Annulment in Pennsylvania

What is the Difference between a Divorce and an Annulment in Pennsylvania?

An annulment is a declaration by a Court that a marriage never existed – it was never valid. Divorce makes the opposite assumption: the marriage was valid, but should now be terminated.

What are the Grounds for Annulment in Pennsylvania

The grounds for annulment are found in the statutes, and include the following:

  • Either spouse had, at the time of the marriage, an existing spouse, and that marriage had not been terminated by divorce or annulment.
  • The parties are too closely related. In Pennsylvania, first cousins may not marry.
  • Either party was incapable of consenting, because of a serious mental disorder, or other reason.
  • Either party was under the influence of alcohol or drugs, and an action for annulment is commenced within 60 days after the marriage ceremony.
  • Either party was under age 16, unless the marriage was authorized by a court.
  • Either party was 16 or 17 years of age, unless the marriage was consented to by a parent or guardian, or authorized by a court.
  • Either party to the marriage was and still is incurably impotent, unless the condition was known to the other party prior to the marriage.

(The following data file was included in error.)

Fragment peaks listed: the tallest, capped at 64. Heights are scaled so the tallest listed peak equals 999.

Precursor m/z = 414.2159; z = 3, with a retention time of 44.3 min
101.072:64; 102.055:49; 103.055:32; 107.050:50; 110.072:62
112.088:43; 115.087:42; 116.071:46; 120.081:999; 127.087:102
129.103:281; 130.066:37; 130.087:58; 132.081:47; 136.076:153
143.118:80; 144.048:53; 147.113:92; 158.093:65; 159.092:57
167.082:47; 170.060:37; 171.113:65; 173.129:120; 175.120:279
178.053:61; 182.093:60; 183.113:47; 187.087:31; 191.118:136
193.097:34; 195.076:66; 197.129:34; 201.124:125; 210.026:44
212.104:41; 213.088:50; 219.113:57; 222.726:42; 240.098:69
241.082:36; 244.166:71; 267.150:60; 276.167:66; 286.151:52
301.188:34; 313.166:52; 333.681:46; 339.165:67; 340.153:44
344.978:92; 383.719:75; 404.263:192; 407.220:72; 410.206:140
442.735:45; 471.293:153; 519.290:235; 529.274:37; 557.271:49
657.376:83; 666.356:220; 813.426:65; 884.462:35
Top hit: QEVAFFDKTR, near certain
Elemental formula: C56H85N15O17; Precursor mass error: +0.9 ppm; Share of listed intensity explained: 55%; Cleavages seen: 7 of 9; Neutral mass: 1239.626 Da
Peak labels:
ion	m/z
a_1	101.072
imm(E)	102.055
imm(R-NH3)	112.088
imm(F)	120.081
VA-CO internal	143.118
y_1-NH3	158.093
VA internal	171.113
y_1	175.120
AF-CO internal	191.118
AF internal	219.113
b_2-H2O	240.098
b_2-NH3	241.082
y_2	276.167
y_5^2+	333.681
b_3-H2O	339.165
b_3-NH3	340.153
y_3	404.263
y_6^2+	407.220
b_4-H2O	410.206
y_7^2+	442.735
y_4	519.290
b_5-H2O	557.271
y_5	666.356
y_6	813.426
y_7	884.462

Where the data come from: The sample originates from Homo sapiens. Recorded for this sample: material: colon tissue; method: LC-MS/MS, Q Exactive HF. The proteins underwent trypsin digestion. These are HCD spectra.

• One party was induced to enter into the marriage due to fraud, duress, coercion or force attributable to the other party.

The last of these grounds has been given a narrow interpretation by the Pennsylvania Courts. Annulments are not granted lightly; some form of extreme conduct is required, as well as prompt action by the other party.

If you have questions about grounds for annulment, you should schedule a consultation with a lawyer who can review the facts of your case in detail.

Advantages and disadvantages of Annulment or Divorce

An annulment cuts off the rights of the other spouse in terms of support or alimony, and limits rights to division of property.

Annulment is more difficult and expensive than a no-fault divorce. A hearing is required, which takes time and costs money. In most Pennsylvania counties, a person seeking an annulment would need to pay the cost of the hearing, as well as their own attorney.

Annulment may affect other legal rights, such as the right to keep receive Social Security benefits on the spouse’s account. It does not affect rights to child custody or child support, however.

Religious Annulment

A civil annulment is entirely different from a religious annulment. It is not necessary to obtain a civil annulment before pursuing a Catholic Church annulment; the Church does require that the civil marriage be terminated, whether by divorce or annulment. After this has happened, a Church Tribunal determines whether there are religious grounds for annulment.

Religious annulment.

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